On January 24,1972, Paul K. Addams was elected Chairman of the Board and served for fourteen years. In July 1972, Wilbur “Curly” Walden died and left $13,000 to the Foundation. A memorial fund was established in his name and contributions were solicited. His fund grew to $25,000 and the Curly Walden scholarship was formed. The Foundation began to overwrite a portion of the Leadership/Scholarship Institute (not to exceed $1000) and all the regional conclaves. Michael R. Fuller received the first Curly Walden Scholarship on August 24,1974. The James B. McFadden Fund started with $26,000 – turned over by the James B. McFadden Memorial Foundation. Henson W. Watchorn was named the loan manager to process and collect student loans. The net assets of the Foundation surpassed the $1,000,000 mark. The Curly Walden Scholarship was increased to $2,000. Students could now borrow up to $1,500. Yearly solicitations raised over $6,500 per year. The Foundation added new services: a qualified Scholarship Advisor was paid $200 per semester; the Foundation paid the initiation fees for Brothers elected to honorary societies; and the Foundation reimbursed Chapters up to $400 for community service projects.
In 1979, the Headquarters Committee established a proposal to purchase a National Headquarters building. Richard Conant, in 1980, retired as Treasurer and Nelson Littel, Jr. replaced him. As the Foundation entered the 1980’s, its assets reached $11,200,000 and outstanding loans were $344,800 and mortgage loans totaled $153,000. On October 26, 1982, the property at 109 Oxford Way was purchased for $125,000 to serve as our National Headquarters. The name “R.B. Stewart National Headquarters” was given in honor of the man who was the driving force behind the acquisition and the largest contributor. In 1982, W. Henson Watchorn was named Assistant Treasurer and was assigned the duty of collecting student loans. Richard V. Olsen died in 1983 and left $35,000 to the Foundation. The Committee on Deferred Giving printed and mailed an appeal in May of 1984. Also, James McFadden’s mother-in-law added $20,000 to the McFadden Fund to establish a scholarship in his name. The Alpha Chi Rho Educational Foundation was incorporated in the State of New Jersey on September 13, 1984 and the R.B. Stewart National Headquarters was made exempt from property taxes in Neptune Township in November of the same year.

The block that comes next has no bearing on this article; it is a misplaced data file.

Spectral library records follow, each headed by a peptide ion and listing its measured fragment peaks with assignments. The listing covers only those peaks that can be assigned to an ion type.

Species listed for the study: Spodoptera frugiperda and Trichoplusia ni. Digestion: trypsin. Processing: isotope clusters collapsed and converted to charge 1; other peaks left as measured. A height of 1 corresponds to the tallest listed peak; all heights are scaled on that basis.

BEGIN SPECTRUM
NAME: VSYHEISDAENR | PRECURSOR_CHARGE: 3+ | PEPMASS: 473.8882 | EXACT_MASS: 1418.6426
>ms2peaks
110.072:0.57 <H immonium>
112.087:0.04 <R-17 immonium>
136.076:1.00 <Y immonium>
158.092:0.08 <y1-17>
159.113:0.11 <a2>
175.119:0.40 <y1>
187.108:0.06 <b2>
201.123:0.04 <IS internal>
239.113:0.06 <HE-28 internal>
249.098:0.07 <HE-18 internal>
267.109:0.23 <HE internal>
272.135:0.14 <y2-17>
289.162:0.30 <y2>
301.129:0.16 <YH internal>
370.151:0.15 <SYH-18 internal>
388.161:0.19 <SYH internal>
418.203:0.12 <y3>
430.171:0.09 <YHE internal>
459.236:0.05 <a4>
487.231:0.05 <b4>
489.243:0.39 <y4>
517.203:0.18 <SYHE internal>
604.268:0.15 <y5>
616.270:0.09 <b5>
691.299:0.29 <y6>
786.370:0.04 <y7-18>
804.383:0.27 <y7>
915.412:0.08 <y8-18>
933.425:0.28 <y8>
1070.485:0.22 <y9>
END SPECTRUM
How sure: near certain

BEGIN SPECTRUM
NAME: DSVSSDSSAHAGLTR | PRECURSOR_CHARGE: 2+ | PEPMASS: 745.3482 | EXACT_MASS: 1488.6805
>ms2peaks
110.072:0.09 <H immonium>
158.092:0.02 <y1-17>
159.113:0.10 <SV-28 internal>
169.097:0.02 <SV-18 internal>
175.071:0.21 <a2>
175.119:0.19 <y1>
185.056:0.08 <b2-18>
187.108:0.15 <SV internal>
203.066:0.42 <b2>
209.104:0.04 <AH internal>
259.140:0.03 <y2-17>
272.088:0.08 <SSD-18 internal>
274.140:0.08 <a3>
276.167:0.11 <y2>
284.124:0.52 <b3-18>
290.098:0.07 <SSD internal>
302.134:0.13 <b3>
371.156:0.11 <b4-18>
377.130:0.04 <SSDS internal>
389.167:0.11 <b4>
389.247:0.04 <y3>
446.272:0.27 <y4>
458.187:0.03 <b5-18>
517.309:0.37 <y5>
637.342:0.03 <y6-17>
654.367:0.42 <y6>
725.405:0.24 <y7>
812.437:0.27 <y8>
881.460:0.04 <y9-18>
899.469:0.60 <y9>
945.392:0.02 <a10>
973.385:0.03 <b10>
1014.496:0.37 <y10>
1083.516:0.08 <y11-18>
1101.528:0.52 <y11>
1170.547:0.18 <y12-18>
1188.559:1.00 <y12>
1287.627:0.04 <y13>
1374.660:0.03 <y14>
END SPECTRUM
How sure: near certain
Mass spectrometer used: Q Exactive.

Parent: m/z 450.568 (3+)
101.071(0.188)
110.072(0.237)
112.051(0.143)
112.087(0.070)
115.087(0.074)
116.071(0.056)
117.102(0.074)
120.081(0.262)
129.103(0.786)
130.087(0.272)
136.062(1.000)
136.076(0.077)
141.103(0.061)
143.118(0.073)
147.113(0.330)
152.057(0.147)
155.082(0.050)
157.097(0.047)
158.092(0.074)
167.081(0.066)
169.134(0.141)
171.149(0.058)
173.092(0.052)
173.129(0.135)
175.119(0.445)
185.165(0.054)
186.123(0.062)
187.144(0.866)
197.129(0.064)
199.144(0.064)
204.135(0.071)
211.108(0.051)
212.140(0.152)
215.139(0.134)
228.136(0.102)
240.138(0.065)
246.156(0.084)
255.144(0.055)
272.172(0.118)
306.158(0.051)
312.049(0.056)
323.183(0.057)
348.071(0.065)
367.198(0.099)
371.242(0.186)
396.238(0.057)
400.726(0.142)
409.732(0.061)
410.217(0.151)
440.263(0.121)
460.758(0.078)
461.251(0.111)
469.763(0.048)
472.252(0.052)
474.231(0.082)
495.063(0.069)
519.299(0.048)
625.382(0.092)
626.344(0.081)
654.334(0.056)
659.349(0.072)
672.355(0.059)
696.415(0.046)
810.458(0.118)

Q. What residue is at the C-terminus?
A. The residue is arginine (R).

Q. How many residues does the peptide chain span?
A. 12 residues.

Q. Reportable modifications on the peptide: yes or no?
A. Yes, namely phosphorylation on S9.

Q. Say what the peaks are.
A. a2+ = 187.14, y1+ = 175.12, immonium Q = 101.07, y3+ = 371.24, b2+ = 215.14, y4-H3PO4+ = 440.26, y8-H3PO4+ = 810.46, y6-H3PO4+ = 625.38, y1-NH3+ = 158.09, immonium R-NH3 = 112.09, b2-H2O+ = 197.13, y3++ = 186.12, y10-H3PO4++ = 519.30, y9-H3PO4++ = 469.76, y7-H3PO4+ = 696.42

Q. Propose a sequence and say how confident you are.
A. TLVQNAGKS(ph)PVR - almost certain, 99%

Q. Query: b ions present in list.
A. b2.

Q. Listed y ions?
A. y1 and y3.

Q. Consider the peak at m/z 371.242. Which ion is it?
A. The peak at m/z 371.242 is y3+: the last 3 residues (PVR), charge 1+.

Brother Stanley G. Bedford became the Chairman of the Foundation when Paul K. Addams retired on January 8, 1986, after fourteen years as Chairman and thirty-two years as a Trustee. Weston L. Dangler was appointed as the Foundation’s first Executive on October 1, 1986. He was succeeded in 1991 by Scott A. Carlson. Jay Anhorn became the first ever Chief Operating Officer of the Foundation in 2016.